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A new wave of violence in jihadist-hit northern Mozambique uprooted close to 30,000 children in June, the highest monthly figure in the long-running crisis, a British charity reported Friday.
June saw a surge in attacks in Cabo Delgado province, where jihadists launched a bloody insurgency in 2017, sparking a regional military mission last year that had restored a sense of security.
At least 53 people were killed in several districts, forcing more than 50,000 adults and children to flee their homes, the charity Save the Children said.
"This has been the worst month for families and children in Cabo Delgado in a year," Brechtje van Lith, its country director for Mozambique, said in a statement
She said people fleeing the violence, which has displaced more than 700,000 so far, were running out of options for shelter.
"And yet this is not the first time they are going through this -– many are experiencing violence for the umpteenth time with no end in sight," she said.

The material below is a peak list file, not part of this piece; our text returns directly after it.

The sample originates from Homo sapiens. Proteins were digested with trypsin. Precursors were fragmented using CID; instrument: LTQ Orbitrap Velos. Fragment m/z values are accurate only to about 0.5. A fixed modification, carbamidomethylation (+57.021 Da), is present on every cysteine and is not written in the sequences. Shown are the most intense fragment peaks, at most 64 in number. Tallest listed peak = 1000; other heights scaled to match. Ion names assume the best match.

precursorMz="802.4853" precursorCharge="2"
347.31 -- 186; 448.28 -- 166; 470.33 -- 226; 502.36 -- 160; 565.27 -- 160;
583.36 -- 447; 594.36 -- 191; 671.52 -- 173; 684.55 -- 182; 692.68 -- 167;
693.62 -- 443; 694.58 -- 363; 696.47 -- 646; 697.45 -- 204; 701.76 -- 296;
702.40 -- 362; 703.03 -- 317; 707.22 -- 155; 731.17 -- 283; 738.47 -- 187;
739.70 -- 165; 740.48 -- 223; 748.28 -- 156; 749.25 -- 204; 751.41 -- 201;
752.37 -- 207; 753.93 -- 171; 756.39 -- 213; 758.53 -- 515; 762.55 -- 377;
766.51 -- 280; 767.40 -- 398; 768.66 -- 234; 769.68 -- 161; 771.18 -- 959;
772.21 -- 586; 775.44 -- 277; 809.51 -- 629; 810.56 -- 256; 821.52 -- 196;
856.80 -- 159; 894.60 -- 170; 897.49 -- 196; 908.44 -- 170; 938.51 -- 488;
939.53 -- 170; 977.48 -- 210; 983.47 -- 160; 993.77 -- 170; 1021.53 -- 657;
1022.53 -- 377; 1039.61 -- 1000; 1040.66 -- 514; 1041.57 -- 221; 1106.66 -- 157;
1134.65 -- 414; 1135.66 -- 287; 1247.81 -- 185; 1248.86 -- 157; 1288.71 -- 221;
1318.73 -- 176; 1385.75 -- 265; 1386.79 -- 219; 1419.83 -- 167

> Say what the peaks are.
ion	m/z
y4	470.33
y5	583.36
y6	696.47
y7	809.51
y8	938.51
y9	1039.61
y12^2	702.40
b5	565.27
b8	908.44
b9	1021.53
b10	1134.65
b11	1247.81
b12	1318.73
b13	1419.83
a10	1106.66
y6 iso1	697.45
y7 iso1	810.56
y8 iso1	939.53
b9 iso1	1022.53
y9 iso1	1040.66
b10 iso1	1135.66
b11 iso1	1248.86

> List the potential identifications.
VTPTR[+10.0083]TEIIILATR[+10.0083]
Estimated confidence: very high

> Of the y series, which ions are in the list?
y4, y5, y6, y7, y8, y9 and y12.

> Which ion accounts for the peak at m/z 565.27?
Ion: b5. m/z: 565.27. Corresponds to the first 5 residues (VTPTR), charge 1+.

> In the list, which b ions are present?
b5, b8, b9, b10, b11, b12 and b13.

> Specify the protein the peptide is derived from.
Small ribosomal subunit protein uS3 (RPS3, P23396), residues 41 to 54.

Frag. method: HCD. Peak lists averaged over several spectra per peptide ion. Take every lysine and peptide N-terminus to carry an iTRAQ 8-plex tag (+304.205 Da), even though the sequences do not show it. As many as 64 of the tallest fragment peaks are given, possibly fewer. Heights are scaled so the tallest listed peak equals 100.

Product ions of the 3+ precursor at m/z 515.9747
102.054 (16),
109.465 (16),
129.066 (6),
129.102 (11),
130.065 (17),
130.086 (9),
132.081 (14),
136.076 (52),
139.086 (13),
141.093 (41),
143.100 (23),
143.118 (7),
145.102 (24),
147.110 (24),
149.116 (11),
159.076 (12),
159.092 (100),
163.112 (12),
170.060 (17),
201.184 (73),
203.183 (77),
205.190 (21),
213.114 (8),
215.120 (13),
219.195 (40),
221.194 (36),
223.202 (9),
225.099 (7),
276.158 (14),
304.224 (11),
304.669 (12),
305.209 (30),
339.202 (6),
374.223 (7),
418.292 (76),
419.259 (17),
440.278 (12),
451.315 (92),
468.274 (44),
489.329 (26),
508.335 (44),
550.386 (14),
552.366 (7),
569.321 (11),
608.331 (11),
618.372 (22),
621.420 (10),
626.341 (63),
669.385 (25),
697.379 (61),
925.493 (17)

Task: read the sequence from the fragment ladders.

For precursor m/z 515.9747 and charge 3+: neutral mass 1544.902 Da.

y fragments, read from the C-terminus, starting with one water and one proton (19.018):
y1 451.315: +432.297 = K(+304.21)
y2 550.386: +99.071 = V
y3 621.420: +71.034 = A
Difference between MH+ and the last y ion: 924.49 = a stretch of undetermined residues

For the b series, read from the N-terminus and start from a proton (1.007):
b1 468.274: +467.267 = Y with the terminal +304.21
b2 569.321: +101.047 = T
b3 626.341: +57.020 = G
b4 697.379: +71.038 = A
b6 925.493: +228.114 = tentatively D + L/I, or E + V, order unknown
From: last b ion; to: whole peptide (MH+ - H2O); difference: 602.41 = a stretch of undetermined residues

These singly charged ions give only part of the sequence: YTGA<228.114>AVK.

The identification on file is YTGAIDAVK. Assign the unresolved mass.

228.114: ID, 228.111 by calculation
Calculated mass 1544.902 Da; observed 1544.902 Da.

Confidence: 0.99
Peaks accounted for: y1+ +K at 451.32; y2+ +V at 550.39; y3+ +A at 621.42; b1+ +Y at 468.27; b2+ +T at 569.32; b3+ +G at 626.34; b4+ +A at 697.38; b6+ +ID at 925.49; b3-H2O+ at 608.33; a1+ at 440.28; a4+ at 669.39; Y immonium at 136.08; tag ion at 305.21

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The charity sounded the alarm about mental health.
"Many of them have lost loved ones or witnessed horrors that no child or adult should ever need to see," she said.
Nearly 4,100 people have been killed in Mozambique since 2017, according to the conflict watchdog ACLED.
Some 3,100 troops from several African countries deployed in Cabo Delgado last June and retook control over much of the territory.
Diplomatic and humanitarian officials say the insurgents have since split into three groups.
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